In the 1970s, Vila documented a gold working site at Kosha East (the neighbouring village of Ginis) where New Kingdom and Napatan ceramics on the surface next to a quartz vein resemble the evidence from GiE 001.
Excavation and processing of data at GiE 001 must of course continue, but for now, this New Kingdom ocupation site seems associated with gold exploitation in the periphery of Sai Island. Exciting first glimpses into the use of the Bronze and Iron Age landscapes in the MUAFS concession!
Our third week of the 2020 just ended and was very successful. We concentrated during the week on site GiE 001. Recorded by Vila as site 2-T-36B in the 1970s, this domestic site at Ginis East can be assigned to the Egyptian New Kingdom, showing also an intriguing Kerma presence according to the surface finds as well as Napatan ceramics. Magnetometry was conducted by MUAFS in 2019.
In the 2020
season, two trenches were laid out above promising anomalies in the
magnetometry in the northeastern part of the site, just south of the modern car
track. Trench 1 (6 x 4 m) yielded, apart from surface finds which were mixed
and dated from the Kerma Period, the New Kingdom, the Napatan Period and
Christian times, some Kerma Classique sherds from lower levels. However, no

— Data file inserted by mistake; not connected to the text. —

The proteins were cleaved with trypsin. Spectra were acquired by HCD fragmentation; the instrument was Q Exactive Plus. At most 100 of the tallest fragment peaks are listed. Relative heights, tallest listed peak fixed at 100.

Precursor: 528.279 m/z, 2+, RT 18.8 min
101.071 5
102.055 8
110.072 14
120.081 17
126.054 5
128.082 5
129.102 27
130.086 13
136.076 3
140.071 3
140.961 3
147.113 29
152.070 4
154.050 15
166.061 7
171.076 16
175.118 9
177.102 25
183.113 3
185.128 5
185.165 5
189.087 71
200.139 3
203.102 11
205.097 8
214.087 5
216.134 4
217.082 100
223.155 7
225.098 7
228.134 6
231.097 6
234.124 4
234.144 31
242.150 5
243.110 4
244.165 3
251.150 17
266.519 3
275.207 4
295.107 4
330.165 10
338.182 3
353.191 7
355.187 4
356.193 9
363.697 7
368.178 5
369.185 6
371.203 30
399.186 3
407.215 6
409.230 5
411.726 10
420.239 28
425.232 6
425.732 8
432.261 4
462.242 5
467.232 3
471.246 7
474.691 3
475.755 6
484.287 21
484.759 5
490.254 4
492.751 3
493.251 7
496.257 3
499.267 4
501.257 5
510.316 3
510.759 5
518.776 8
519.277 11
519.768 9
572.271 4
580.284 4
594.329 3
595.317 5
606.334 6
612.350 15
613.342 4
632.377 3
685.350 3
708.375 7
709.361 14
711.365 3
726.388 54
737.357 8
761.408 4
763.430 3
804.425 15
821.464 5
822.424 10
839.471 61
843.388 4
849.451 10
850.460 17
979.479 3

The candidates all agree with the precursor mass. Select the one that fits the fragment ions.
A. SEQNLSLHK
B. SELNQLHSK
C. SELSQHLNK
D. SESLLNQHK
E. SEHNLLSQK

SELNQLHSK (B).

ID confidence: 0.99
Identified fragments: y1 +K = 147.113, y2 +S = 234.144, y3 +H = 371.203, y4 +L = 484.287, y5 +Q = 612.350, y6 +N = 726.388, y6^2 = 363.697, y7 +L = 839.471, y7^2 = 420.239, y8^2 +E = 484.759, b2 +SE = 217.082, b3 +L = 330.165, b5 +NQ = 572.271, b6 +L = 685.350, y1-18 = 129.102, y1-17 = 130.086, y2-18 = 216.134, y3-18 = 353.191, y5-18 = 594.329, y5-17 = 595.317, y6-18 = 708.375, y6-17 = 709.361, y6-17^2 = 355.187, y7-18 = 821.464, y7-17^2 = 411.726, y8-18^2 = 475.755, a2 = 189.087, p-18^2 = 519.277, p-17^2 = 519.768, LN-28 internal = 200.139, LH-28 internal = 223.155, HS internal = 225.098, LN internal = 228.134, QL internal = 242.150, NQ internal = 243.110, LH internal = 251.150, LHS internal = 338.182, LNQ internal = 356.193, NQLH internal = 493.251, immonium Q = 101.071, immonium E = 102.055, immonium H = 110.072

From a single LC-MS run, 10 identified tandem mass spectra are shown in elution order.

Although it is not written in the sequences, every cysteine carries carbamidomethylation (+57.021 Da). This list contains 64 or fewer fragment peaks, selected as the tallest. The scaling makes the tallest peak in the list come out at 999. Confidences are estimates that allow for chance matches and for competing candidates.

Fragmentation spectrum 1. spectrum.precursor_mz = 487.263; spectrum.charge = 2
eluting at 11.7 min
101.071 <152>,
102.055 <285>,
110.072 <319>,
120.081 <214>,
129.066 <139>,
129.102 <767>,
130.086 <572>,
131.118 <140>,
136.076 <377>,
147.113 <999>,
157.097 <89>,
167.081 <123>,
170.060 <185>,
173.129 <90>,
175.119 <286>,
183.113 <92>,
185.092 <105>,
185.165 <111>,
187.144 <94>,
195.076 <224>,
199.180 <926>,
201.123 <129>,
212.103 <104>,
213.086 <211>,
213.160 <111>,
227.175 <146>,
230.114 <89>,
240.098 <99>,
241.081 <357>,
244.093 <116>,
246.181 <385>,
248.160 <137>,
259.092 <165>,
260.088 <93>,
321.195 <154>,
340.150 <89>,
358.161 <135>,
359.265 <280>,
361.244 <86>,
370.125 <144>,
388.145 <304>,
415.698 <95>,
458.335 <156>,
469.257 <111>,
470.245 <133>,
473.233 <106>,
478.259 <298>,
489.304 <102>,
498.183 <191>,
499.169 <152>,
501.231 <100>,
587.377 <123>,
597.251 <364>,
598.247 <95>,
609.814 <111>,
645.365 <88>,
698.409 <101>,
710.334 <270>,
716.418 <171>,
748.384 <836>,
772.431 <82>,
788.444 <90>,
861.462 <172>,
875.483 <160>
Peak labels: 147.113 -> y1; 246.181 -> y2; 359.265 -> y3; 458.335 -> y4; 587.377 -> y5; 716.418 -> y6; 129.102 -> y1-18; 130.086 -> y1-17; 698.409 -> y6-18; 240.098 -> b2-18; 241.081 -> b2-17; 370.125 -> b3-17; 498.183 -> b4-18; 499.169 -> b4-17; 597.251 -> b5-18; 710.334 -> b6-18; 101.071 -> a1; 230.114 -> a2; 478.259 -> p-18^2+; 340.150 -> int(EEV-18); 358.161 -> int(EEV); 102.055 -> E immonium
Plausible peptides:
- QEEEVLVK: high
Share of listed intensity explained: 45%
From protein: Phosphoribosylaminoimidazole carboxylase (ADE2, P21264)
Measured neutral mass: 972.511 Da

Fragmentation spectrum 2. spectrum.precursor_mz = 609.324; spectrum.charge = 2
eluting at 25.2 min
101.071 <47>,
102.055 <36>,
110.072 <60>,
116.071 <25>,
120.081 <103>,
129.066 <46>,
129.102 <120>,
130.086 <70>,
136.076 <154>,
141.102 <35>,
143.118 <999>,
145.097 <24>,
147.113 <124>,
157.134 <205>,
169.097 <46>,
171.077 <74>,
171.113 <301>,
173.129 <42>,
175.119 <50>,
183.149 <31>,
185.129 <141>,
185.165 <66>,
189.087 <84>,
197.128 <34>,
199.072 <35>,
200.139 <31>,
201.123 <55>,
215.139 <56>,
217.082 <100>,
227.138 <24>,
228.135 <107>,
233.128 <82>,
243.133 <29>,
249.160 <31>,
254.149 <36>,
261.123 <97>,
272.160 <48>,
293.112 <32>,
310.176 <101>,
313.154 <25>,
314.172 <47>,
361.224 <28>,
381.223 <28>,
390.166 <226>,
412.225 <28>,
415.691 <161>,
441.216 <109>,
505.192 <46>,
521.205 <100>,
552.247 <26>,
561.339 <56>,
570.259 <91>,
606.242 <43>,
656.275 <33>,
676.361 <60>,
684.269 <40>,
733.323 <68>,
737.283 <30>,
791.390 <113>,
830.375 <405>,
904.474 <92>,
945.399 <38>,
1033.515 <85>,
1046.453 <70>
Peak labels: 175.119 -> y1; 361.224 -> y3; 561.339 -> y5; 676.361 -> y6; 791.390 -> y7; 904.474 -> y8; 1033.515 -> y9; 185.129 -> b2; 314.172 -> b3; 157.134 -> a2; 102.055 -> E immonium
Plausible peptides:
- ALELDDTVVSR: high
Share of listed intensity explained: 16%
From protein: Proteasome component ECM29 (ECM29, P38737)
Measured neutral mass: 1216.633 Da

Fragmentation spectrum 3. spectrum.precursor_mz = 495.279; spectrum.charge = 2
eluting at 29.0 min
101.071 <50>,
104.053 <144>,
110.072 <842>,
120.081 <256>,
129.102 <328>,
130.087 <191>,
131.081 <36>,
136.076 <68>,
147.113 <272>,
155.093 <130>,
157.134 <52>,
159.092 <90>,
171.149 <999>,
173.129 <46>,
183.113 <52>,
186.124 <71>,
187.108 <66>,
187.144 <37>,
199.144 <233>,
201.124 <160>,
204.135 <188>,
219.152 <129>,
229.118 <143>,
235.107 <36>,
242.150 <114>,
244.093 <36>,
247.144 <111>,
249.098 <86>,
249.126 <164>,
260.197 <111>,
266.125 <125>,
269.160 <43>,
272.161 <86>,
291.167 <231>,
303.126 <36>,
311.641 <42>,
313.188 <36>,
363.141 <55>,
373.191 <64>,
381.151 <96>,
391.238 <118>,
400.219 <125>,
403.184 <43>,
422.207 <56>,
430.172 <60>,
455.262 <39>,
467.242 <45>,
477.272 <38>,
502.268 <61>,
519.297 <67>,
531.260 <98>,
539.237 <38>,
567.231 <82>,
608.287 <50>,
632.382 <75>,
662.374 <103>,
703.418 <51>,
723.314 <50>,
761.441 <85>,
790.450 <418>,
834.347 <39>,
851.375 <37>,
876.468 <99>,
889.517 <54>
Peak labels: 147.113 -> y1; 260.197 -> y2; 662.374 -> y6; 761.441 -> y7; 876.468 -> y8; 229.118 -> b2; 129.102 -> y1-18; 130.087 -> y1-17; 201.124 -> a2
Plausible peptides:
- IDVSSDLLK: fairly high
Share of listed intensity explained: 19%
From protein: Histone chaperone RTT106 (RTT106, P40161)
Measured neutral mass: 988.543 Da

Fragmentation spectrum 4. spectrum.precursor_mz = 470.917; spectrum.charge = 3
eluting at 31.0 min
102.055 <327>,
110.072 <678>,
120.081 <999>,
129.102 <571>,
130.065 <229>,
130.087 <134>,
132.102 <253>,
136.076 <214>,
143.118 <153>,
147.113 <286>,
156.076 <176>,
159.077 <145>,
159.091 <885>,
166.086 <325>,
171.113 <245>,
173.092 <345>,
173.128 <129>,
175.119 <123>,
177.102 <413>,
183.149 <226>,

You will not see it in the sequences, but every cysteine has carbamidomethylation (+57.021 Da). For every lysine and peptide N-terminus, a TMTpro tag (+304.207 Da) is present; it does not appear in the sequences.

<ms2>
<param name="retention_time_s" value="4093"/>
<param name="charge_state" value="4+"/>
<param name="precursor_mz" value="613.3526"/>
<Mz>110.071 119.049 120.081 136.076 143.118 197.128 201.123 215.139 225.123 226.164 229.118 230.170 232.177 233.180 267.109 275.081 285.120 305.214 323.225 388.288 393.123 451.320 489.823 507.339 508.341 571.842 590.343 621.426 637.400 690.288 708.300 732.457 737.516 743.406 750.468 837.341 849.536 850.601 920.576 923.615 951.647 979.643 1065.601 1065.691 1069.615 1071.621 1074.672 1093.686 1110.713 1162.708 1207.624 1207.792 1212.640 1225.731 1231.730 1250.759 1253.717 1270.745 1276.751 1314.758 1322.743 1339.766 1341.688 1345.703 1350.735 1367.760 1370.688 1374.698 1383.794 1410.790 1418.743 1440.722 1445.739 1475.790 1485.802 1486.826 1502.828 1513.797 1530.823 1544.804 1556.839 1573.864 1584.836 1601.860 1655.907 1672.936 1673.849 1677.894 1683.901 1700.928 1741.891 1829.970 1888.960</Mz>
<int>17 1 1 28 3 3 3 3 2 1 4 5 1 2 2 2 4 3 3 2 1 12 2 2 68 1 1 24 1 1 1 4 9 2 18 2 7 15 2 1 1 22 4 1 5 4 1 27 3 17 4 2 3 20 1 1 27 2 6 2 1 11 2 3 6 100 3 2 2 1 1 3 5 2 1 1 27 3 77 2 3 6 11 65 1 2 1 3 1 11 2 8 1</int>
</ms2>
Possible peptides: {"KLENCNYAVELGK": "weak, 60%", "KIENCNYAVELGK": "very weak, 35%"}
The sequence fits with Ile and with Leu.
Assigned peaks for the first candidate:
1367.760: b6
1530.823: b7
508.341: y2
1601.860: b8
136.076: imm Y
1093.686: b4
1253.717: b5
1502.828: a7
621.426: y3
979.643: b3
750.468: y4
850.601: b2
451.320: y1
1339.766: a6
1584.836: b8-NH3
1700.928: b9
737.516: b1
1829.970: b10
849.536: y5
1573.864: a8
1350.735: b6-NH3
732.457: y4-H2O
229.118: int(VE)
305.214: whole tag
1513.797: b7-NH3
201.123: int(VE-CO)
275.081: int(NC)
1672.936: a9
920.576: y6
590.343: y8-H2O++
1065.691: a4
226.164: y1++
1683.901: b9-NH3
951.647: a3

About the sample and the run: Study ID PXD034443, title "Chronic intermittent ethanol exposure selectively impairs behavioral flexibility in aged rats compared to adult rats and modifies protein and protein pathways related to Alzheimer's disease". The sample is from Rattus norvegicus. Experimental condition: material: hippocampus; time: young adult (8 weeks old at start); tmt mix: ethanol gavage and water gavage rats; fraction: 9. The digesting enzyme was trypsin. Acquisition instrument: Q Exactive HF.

structures were found and the magnetometry seems to show natural features,
especially more sandy areas which contrast to clay layers.
Trench 2 (10 x 4 m) is the area where we found plenty of evidence for marog digging. The pottery was abundant and is again a mix of predominantly New Kingdom material with Kerma, Napatan and Christian wares. Work in Trench 2 is not yet finished and will continue in the upcoming week.
All in all, remains in GiE 001 are clearly not as we were hoping according to the magnetometry, but it is still a very interesting site to study, especially within the context of the question of Egyptian presence during the New Kingdom in the area of Attab/Ginis/Kosha, thus in the periphery of Amara West and Sai Island.
This week passed by very fast, the weekend is already approaching. Since half of the team left by now, we are working in a very small group these days. Huda, Jessica and me were busy at Ginis East, site GiE 001, where the surface is covered with primarily New Kingdom material.
Today, we made much progress in Trench 2 – first of all, we are currently excavating marog pits. Marog corresponds to sebbakh digging in Egypt and refers to recent pits excavated in the soil/mud bricks to use the clay as fertilizer in the fields.
The largest of these pits in Trench 2 is 2.40 m in diameter and 75 cm deep. It was filled with fine sand and the traces of the tools the marog diggers used are clearly visible on the sloping edges. We documented everything in 3D according to our standard procedure.
already much experience with these pits from Sai Island where they are also
common in the New Kingdom town area. The material within the pits is usually
very mixed – and this also holds true for GIE 001. Five baskets of pottery were
collected from Trench 2 so far and although the majority is clearly New Kindom,
including Ramesside material, there are also Napatan pottery and Christian
ceramics. And of course some recent material like date seeds were also found in
the filling of the pit.
Work will continue tomorrow, and since we have finished all the sandy fillings of the marog pits, we will now carry on with the muddy remains.